An airman who lost both legs during botched gallbladder surgery in 2009 plans to challenge a Supreme Court ruling that for more than 60 years has barred active-duty military members from suing the government for service-related injuries.
Colton Read and his wife, Jessica, are seeking $54.8 million for pain, mental anguish, disfigurement, loss of earnings and other damages, according to a lawsuit filed March 30 in U.S. District Court.
Read was a healthy 20-year-old airman first class when he arrived at the David Grant Medical Center on Travis Air Force Base, Calif., the morning of July 9, 2009, for what was supposed to be minimally invasive gallbladder surgery.
Two Air Force doctors had recommended the procedure to put a stop to his stomach pains. Read, an imagery analyst, agreed so that he could deploy.
The surgery was barely underway when a surgical resident, Capt. Ryan J. Schutter, punctured an aortic artery that supplies blood to the legs, the lawsuit states. Instead of repairing the artery, the general surgeon, Maj. Kullada Pichakron, blocked off the blood supply, according to the claim.
Over the next several hours, as Read’s legs turned cold and pale and barely registered a pulse, medical staff debated whether to transfer him to a civilian hospital where a vascular surgeon was on staff. By the time the transfer occurred — nearly eight hours after the surgery began — doctors had no choice but to amputate his already-dead legs above the knees, it said.
After 16 more leg surgeries, Read was left with about three inches of his right leg. His left leg stops about two inches above where his knee used to be. His gallbladder was finally removed in February 2010 — seven months after everything went wrong in the operating room.
Darrell Keith, the Fort Worth, Texas, an attorney representing the couple, called the case “among the worst, if not the worst, in military malpractice history.”
What happened to Read is “just horrific,” said Keith, who has specialized in medical malpractice cases for 41 years. “A great wrong occurred to Colton and his wife that needs to be righted.”
It will be an uphill battle, Keith said. The Supreme Court has repeatedly upheld the so-called Feres Doctrine, which stems from the 1950 high court ruling that the federal government cannot be held liable for injuries suffered in the course of military duty. That has grown to include instances of medical malpractice.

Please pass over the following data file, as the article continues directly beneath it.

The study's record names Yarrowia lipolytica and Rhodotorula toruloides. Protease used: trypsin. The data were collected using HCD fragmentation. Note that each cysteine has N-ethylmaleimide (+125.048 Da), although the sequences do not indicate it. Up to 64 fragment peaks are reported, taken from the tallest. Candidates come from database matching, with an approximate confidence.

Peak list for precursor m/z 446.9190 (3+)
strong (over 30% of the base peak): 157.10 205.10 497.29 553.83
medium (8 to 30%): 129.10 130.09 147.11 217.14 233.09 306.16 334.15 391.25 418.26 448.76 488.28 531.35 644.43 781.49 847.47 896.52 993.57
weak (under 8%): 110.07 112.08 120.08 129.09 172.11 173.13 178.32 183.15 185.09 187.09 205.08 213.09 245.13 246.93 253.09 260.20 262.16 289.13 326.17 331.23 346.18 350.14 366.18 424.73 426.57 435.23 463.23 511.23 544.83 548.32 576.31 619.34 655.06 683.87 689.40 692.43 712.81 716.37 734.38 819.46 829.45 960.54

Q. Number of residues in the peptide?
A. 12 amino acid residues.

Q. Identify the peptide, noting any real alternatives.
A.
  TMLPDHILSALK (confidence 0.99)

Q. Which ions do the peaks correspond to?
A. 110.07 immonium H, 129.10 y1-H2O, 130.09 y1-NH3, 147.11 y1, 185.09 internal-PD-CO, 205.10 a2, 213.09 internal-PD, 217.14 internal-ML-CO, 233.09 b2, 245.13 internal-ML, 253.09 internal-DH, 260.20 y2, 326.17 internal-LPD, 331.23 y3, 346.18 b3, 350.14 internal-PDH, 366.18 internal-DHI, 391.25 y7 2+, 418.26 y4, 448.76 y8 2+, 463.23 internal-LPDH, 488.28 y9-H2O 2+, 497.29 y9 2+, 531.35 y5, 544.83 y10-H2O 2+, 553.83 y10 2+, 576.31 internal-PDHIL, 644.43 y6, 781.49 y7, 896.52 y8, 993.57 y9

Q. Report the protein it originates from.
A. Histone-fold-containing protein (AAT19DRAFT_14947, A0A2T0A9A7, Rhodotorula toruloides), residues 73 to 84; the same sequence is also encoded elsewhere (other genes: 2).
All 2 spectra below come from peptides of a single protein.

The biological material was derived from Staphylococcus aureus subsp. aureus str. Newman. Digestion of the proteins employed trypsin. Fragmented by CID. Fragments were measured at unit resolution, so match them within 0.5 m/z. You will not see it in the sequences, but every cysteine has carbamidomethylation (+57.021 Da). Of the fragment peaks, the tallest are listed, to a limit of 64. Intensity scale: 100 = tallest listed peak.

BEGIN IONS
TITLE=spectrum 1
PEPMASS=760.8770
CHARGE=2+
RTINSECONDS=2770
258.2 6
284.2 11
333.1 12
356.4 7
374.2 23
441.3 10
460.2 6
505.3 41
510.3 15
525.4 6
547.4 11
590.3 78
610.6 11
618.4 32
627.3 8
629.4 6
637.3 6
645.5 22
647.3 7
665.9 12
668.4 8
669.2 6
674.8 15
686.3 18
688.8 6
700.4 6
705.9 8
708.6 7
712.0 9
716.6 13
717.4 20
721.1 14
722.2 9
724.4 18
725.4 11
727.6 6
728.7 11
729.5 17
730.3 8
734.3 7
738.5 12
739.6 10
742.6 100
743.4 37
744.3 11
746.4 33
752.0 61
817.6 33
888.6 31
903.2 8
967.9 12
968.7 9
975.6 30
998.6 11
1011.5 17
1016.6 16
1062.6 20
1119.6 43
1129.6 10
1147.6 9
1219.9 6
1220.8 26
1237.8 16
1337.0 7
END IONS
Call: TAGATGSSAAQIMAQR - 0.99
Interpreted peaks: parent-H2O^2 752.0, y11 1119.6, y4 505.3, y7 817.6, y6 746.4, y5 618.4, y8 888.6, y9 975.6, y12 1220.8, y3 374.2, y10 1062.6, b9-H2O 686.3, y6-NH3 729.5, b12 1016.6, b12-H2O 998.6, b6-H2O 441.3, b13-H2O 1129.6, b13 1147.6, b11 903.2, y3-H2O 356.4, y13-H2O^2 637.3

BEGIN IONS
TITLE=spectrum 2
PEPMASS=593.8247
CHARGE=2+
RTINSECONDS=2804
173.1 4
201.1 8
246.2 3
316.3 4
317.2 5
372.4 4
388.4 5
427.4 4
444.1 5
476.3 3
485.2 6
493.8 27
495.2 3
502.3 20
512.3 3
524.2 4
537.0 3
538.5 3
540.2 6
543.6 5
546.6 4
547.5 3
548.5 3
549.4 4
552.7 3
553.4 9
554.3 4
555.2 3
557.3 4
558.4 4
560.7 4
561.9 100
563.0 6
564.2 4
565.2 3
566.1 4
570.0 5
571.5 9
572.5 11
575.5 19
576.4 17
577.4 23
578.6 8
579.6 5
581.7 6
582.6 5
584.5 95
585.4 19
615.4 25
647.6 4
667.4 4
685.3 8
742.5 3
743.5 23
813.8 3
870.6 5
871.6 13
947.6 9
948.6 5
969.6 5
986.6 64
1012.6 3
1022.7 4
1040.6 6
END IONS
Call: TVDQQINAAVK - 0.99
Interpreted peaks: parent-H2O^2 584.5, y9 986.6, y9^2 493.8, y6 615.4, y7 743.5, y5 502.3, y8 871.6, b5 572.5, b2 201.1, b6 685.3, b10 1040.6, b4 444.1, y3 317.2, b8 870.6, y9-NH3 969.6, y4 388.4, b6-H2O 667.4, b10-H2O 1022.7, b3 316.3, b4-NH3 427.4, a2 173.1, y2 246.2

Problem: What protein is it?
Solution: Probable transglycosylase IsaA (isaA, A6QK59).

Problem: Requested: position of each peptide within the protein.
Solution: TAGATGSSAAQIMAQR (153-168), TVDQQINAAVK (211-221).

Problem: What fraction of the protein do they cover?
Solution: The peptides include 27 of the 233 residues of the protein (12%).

In June, the Supreme Court refused to hear the case of Staff Sgt. Dean Witt, who was left brain-dead after David Grant Medical Center staff inserted a breathing tube into his esophagus instead of his trachea when he stopped breathing following an appendectomy in 2003. Witt was 25.
A retired Army lawyer the Reads contacted soon after the surgery turned down their case.
Keith said he hopes the “extremely egregious” facts of what happened to Read will compel the Supreme Court to take notice.
“The Feres Doctrine is a universally criticized, unjust law that needs to be overturned in the interest not only of Colton but military servicemen and women everywhere, particularly in medical malpractice,” Keith said.
The Air Force did not respond to emailed questions about whether Pichakron and Schutter are still practicing medicine. A photo of Pichakron posted on the Travis Air Force Base website in January 2011 showed the doctor working in Craig Joint Theater Hospital at Bagram Airfield, Afghanistan.
The Reads welcomed their first child, a daughter, in February. Read medically retired from the Air Force late last month.
He said he has been diagnosed with post-traumatic stress disorder. He recently learned that not enough remains of his right leg for regular use of prosthetics.
At 23, Read is confined to a wheelchair. “One thing that I would really like to explain is there’s really no recovering from losing my legs,” he said.
He battles depression and suffers “phantom pains,” excruciating sensations where his legs used to be. He still mourns what he has lost.
Read was in grade school when he decided to join the military. It was just after the Sept. 11, 2001, terrorist attacks.
“I wanted to be an airman,” he said. “I just wanted to serve my country.”